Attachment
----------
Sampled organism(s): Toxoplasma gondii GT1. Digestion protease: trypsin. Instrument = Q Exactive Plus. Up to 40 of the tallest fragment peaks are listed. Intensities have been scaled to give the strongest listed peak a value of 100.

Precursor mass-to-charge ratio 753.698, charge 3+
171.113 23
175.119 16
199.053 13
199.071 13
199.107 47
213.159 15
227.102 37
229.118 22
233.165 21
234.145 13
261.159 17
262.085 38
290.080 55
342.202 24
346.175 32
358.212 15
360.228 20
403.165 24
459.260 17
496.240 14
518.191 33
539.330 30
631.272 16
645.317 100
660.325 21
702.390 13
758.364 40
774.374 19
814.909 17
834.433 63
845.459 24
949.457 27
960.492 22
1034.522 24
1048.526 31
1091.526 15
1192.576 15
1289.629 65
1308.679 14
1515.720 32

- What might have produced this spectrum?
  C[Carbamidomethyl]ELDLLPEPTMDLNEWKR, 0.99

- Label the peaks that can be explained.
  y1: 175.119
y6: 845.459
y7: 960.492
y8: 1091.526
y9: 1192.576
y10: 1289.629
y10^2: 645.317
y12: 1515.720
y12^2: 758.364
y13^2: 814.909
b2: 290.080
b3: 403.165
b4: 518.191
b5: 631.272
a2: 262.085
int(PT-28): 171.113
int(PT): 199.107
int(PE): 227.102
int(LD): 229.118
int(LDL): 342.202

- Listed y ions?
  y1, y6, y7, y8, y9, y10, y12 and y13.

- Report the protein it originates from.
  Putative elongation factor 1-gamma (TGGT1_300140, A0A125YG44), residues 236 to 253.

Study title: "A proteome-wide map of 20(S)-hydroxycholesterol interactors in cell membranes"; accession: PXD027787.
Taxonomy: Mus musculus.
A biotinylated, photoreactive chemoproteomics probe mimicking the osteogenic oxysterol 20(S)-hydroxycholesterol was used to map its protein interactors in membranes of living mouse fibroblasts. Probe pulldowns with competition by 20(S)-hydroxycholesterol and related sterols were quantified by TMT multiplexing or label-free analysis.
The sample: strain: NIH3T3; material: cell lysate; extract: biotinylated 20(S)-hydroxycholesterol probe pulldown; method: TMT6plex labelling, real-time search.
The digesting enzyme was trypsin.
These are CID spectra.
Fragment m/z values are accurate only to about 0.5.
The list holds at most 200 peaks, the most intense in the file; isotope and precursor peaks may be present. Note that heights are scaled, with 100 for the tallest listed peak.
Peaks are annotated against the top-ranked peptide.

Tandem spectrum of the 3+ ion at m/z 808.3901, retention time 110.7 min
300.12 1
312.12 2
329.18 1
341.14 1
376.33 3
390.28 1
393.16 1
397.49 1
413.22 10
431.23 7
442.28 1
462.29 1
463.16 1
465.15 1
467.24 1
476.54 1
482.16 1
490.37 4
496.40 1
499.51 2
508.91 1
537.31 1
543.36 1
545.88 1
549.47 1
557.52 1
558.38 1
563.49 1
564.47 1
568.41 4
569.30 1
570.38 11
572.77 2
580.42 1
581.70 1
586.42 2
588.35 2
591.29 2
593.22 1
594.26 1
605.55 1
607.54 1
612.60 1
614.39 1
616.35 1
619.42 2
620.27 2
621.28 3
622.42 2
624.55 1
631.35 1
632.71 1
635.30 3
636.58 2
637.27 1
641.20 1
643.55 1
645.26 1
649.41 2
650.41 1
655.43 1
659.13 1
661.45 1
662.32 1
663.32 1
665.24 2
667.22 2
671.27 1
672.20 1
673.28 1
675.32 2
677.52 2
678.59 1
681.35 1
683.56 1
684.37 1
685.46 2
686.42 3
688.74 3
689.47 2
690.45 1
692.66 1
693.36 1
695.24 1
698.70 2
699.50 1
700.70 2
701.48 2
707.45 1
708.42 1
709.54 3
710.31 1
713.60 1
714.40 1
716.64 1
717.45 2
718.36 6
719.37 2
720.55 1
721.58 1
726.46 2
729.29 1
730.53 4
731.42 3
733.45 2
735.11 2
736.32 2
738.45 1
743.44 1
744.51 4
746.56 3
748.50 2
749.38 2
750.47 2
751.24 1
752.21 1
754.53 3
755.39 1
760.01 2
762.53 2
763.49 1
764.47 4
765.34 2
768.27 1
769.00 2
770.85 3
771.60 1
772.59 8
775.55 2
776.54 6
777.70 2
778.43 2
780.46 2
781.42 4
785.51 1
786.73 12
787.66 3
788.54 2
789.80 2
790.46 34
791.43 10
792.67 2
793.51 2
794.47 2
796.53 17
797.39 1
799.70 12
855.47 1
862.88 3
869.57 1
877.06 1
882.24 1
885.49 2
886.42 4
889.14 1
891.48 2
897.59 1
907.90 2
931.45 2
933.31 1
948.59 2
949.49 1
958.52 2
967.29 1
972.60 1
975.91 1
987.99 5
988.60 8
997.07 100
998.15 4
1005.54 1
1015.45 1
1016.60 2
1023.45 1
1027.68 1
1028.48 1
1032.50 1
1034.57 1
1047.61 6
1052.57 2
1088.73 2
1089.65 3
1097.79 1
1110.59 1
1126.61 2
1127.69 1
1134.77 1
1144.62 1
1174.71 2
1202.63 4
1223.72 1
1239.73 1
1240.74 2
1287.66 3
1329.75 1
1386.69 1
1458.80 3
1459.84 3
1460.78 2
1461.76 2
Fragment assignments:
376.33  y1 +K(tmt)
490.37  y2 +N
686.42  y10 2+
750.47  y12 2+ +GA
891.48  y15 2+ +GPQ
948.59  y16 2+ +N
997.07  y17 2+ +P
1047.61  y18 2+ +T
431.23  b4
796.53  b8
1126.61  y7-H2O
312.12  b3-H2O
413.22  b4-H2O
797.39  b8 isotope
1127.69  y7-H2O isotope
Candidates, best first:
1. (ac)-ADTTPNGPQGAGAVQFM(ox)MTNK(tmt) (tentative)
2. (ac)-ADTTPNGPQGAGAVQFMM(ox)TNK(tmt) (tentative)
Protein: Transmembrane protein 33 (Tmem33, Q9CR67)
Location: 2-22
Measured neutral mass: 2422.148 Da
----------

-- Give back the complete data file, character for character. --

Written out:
Sampled organism(s): Toxoplasma gondii GT1. Digestion protease: trypsin. Instrument = Q Exactive Plus. Up to 40 of the tallest fragment peaks are listed. Intensities have been scaled to give the strongest listed peak a value of 100.

Precursor mass-to-charge ratio 753.698, charge 3+
171.113 23
175.119 16
199.053 13
199.071 13
199.107 47
213.159 15
227.102 37
229.118 22
233.165 21
234.145 13
261.159 17
262.085 38
290.080 55
342.202 24
346.175 32
358.212 15
360.228 20
403.165 24
459.260 17
496.240 14
518.191 33
539.330 30
631.272 16
645.317 100
660.325 21
702.390 13
758.364 40
774.374 19
814.909 17
834.433 63
845.459 24
949.457 27
960.492 22
1034.522 24
1048.526 31
1091.526 15
1192.576 15
1289.629 65
1308.679 14
1515.720 32

- What might have produced this spectrum?
  C[Carbamidomethyl]ELDLLPEPTMDLNEWKR, 0.99

- Label the peaks that can be explained.
  y1: 175.119
y6: 845.459
y7: 960.492
y8: 1091.526
y9: 1192.576
y10: 1289.629
y10^2: 645.317
y12: 1515.720
y12^2: 758.364
y13^2: 814.909
b2: 290.080
b3: 403.165
b4: 518.191
b5: 631.272
a2: 262.085
int(PT-28): 171.113
int(PT): 199.107
int(PE): 227.102
int(LD): 229.118
int(LDL): 342.202

- Listed y ions?
  y1, y6, y7, y8, y9, y10, y12 and y13.

- Report the protein it originates from.
  Putative elongation factor 1-gamma (TGGT1_300140, A0A125YG44), residues 236 to 253.

Study title: "A proteome-wide map of 20(S)-hydroxycholesterol interactors in cell membranes"; accession: PXD027787.
Taxonomy: Mus musculus.
A biotinylated, photoreactive chemoproteomics probe mimicking the osteogenic oxysterol 20(S)-hydroxycholesterol was used to map its protein interactors in membranes of living mouse fibroblasts. Probe pulldowns with competition by 20(S)-hydroxycholesterol and related sterols were quantified by TMT multiplexing or label-free analysis.
The sample: strain: NIH3T3; material: cell lysate; extract: biotinylated 20(S)-hydroxycholesterol probe pulldown; method: TMT6plex labelling, real-time search.
The digesting enzyme was trypsin.
These are CID spectra.
Fragment m/z values are accurate only to about 0.5.
The list holds at most 200 peaks, the most intense in the file; isotope and precursor peaks may be present. Note that heights are scaled, with 100 for the tallest listed peak.
Peaks are annotated against the top-ranked peptide.

Tandem spectrum of the 3+ ion at m/z 808.3901, retention time 110.7 min
300.12 1
312.12 2
329.18 1
341.14 1
376.33 3
390.28 1
393.16 1
397.49 1
413.22 10
431.23 7
442.28 1
462.29 1
463.16 1
465.15 1
467.24 1
476.54 1
482.16 1
490.37 4
496.40 1
499.51 2
508.91 1
537.31 1
543.36 1
545.88 1
549.47 1
557.52 1
558.38 1
563.49 1
564.47 1
568.41 4
569.30 1
570.38 11
572.77 2
580.42 1
581.70 1
586.42 2
588.35 2
591.29 2
593.22 1
594.26 1
605.55 1
607.54 1
612.60 1
614.39 1
616.35 1
619.42 2
620.27 2
621.28 3
622.42 2
624.55 1
631.35 1
632.71 1
635.30 3
636.58 2
637.27 1
641.20 1
643.55 1
645.26 1
649.41 2
650.41 1
655.43 1
659.13 1
661.45 1
662.32 1
663.32 1
665.24 2
667.22 2
671.27 1
672.20 1
673.28 1
675.32 2
677.52 2
678.59 1
681.35 1
683.56 1
684.37 1
685.46 2
686.42 3
688.74 3
689.47 2
690.45 1
692.66 1
693.36 1
695.24 1
698.70 2
699.50 1
700.70 2
701.48 2
707.45 1
708.42 1
709.54 3
710.31 1
713.60 1
714.40 1
716.64 1
717.45 2
718.36 6
719.37 2
720.55 1
721.58 1
726.46 2
729.29 1
730.53 4
731.42 3
733.45 2
735.11 2
736.32 2
738.45 1
743.44 1
744.51 4
746.56 3
748.50 2
749.38 2
750.47 2
751.24 1
752.21 1
754.53 3
755.39 1
760.01 2
762.53 2
763.49 1
764.47 4
765.34 2
768.27 1
769.00 2
770.85 3
771.60 1
772.59 8
775.55 2
776.54 6
777.70 2
778.43 2
780.46 2
781.42 4
785.51 1
786.73 12
787.66 3
788.54 2
789.80 2
790.46 34
791.43 10
792.67 2
793.51 2
794.47 2
796.53 17
797.39 1
799.70 12
855.47 1
862.88 3
869.57 1
877.06 1
882.24 1
885.49 2
886.42 4
889.14 1
891.48 2
897.59 1
907.90 2
931.45 2
933.31 1
948.59 2
949.49 1
958.52 2
967.29 1
972.60 1
975.91 1
987.99 5
988.60 8
997.07 100
998.15 4
1005.54 1
1015.45 1
1016.60 2
1023.45 1
1027.68 1
1028.48 1
1032.50 1
1034.57 1
1047.61 6
1052.57 2
1088.73 2
1089.65 3
1097.79 1
1110.59 1
1126.61 2
1127.69 1
1134.77 1
1144.62 1
1174.71 2
1202.63 4
1223.72 1
1239.73 1
1240.74 2
1287.66 3
1329.75 1
1386.69 1
1458.80 3
1459.84 3
1460.78 2
1461.76 2
Fragment assignments:
376.33  y1 +K(tmt)
490.37  y2 +N
686.42  y10 2+
750.47  y12 2+ +GA
891.48  y15 2+ +GPQ
948.59  y16 2+ +N
997.07  y17 2+ +P
1047.61  y18 2+ +T
431.23  b4
796.53  b8
1126.61  y7-H2O
312.12  b3-H2O
413.22  b4-H2O
797.39  b8 isotope
1127.69  y7-H2O isotope
Candidates, best first:
1. (ac)-ADTTPNGPQGAGAVQFM(ox)MTNK(tmt) (tentative)
2. (ac)-ADTTPNGPQGAGAVQFMM(ox)TNK(tmt) (tentative)
Protein: Transmembrane protein 33 (Tmem33, Q9CR67)
Location: 2-22
Measured neutral mass: 2422.148 Da